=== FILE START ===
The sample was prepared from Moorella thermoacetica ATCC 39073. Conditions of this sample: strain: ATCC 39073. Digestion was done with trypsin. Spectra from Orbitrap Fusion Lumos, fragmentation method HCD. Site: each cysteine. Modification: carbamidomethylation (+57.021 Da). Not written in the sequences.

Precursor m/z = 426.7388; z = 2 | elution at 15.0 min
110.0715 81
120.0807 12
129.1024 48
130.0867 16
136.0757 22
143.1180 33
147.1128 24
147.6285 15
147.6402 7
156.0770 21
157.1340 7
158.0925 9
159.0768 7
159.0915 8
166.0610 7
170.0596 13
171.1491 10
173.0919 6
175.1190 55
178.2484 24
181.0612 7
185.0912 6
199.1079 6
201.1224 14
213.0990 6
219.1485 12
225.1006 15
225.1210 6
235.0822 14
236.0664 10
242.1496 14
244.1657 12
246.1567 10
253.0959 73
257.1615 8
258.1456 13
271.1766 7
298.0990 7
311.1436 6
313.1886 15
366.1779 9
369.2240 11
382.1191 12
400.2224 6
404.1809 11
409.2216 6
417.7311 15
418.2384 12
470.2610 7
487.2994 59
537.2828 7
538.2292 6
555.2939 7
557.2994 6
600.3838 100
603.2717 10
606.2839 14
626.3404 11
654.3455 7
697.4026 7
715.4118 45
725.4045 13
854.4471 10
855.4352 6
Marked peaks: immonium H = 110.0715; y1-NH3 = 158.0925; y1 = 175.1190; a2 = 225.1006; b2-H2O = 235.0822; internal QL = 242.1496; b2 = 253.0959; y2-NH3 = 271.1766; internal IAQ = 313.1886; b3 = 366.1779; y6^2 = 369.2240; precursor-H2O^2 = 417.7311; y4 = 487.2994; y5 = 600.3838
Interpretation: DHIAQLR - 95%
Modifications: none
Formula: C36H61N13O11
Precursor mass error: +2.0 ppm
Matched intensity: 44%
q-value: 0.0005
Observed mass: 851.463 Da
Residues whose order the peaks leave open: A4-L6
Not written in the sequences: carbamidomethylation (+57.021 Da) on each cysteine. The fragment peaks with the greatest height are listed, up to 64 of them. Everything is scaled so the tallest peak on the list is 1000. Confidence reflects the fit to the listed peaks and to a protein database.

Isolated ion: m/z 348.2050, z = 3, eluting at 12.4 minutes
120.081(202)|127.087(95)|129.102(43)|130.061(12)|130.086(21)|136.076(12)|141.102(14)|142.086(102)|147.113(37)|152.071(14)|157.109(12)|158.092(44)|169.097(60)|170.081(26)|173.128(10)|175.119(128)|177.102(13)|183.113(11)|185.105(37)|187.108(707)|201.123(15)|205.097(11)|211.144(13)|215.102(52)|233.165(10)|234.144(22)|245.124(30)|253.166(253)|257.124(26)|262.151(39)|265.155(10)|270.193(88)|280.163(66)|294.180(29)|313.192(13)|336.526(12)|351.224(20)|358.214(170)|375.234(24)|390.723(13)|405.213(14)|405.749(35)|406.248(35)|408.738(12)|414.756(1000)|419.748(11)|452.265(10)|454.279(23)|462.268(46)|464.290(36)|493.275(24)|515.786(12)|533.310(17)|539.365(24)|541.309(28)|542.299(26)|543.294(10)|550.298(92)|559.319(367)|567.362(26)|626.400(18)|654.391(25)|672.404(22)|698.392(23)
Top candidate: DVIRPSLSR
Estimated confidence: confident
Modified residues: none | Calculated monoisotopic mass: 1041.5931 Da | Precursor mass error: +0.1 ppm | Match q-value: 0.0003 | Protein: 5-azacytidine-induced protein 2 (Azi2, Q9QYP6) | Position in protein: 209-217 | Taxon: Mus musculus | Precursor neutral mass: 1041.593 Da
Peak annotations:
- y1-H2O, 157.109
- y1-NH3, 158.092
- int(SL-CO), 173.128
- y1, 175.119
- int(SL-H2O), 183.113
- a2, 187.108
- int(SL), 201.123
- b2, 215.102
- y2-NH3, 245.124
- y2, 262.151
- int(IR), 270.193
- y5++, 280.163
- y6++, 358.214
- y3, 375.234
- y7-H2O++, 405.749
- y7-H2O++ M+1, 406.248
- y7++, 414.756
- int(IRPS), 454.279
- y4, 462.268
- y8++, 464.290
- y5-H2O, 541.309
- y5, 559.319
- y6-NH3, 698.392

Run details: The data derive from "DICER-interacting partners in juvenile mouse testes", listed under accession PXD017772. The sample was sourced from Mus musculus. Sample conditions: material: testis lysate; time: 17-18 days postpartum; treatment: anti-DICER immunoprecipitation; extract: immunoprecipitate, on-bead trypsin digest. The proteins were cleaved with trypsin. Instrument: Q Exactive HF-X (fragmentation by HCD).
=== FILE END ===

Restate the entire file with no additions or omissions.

The sample was prepared from Moorella thermoacetica ATCC 39073. Conditions of this sample: strain: ATCC 39073. Digestion was done with trypsin. Spectra from Orbitrap Fusion Lumos, fragmentation method HCD. Site: each cysteine. Modification: carbamidomethylation (+57.021 Da). Not written in the sequences.

Precursor m/z = 426.7388; z = 2 | elution at 15.0 min
110.0715 81
120.0807 12
129.1024 48
130.0867 16
136.0757 22
143.1180 33
147.1128 24
147.6285 15
147.6402 7
156.0770 21
157.1340 7
158.0925 9
159.0768 7
159.0915 8
166.0610 7
170.0596 13
171.1491 10
173.0919 6
175.1190 55
178.2484 24
181.0612 7
185.0912 6
199.1079 6
201.1224 14
213.0990 6
219.1485 12
225.1006 15
225.1210 6
235.0822 14
236.0664 10
242.1496 14
244.1657 12
246.1567 10
253.0959 73
257.1615 8
258.1456 13
271.1766 7
298.0990 7
311.1436 6
313.1886 15
366.1779 9
369.2240 11
382.1191 12
400.2224 6
404.1809 11
409.2216 6
417.7311 15
418.2384 12
470.2610 7
487.2994 59
537.2828 7
538.2292 6
555.2939 7
557.2994 6
600.3838 100
603.2717 10
606.2839 14
626.3404 11
654.3455 7
697.4026 7
715.4118 45
725.4045 13
854.4471 10
855.4352 6
Marked peaks: immonium H = 110.0715; y1-NH3 = 158.0925; y1 = 175.1190; a2 = 225.1006; b2-H2O = 235.0822; internal QL = 242.1496; b2 = 253.0959; y2-NH3 = 271.1766; internal IAQ = 313.1886; b3 = 366.1779; y6^2 = 369.2240; precursor-H2O^2 = 417.7311; y4 = 487.2994; y5 = 600.3838
Interpretation: DHIAQLR - 95%
Modifications: none
Formula: C36H61N13O11
Precursor mass error: +2.0 ppm
Matched intensity: 44%
q-value: 0.0005
Observed mass: 851.463 Da
Residues whose order the peaks leave open: A4-L6
Not written in the sequences: carbamidomethylation (+57.021 Da) on each cysteine. The fragment peaks with the greatest height are listed, up to 64 of them. Everything is scaled so the tallest peak on the list is 1000. Confidence reflects the fit to the listed peaks and to a protein database.

Isolated ion: m/z 348.2050, z = 3, eluting at 12.4 minutes
120.081(202)|127.087(95)|129.102(43)|130.061(12)|130.086(21)|136.076(12)|141.102(14)|142.086(102)|147.113(37)|152.071(14)|157.109(12)|158.092(44)|169.097(60)|170.081(26)|173.128(10)|175.119(128)|177.102(13)|183.113(11)|185.105(37)|187.108(707)|201.123(15)|205.097(11)|211.144(13)|215.102(52)|233.165(10)|234.144(22)|245.124(30)|253.166(253)|257.124(26)|262.151(39)|265.155(10)|270.193(88)|280.163(66)|294.180(29)|313.192(13)|336.526(12)|351.224(20)|358.214(170)|375.234(24)|390.723(13)|405.213(14)|405.749(35)|406.248(35)|408.738(12)|414.756(1000)|419.748(11)|452.265(10)|454.279(23)|462.268(46)|464.290(36)|493.275(24)|515.786(12)|533.310(17)|539.365(24)|541.309(28)|542.299(26)|543.294(10)|550.298(92)|559.319(367)|567.362(26)|626.400(18)|654.391(25)|672.404(22)|698.392(23)
Top candidate: DVIRPSLSR
Estimated confidence: confident
Modified residues: none | Calculated monoisotopic mass: 1041.5931 Da | Precursor mass error: +0.1 ppm | Match q-value: 0.0003 | Protein: 5-azacytidine-induced protein 2 (Azi2, Q9QYP6) | Position in protein: 209-217 | Taxon: Mus musculus | Precursor neutral mass: 1041.593 Da
Peak annotations:
- y1-H2O, 157.109
- y1-NH3, 158.092
- int(SL-CO), 173.128
- y1, 175.119
- int(SL-H2O), 183.113
- a2, 187.108
- int(SL), 201.123
- b2, 215.102
- y2-NH3, 245.124
- y2, 262.151
- int(IR), 270.193
- y5++, 280.163
- y6++, 358.214
- y3, 375.234
- y7-H2O++, 405.749
- y7-H2O++ M+1, 406.248
- y7++, 414.756
- int(IRPS), 454.279
- y4, 462.268
- y8++, 464.290
- y5-H2O, 541.309
- y5, 559.319
- y6-NH3, 698.392

Run details: The data derive from "DICER-interacting partners in juvenile mouse testes", listed under accession PXD017772. The sample was sourced from Mus musculus. Sample conditions: material: testis lysate; time: 17-18 days postpartum; treatment: anti-DICER immunoprecipitation; extract: immunoprecipitate, on-bead trypsin digest. The proteins were cleaved with trypsin. Instrument: Q Exactive HF-X (fragmentation by HCD).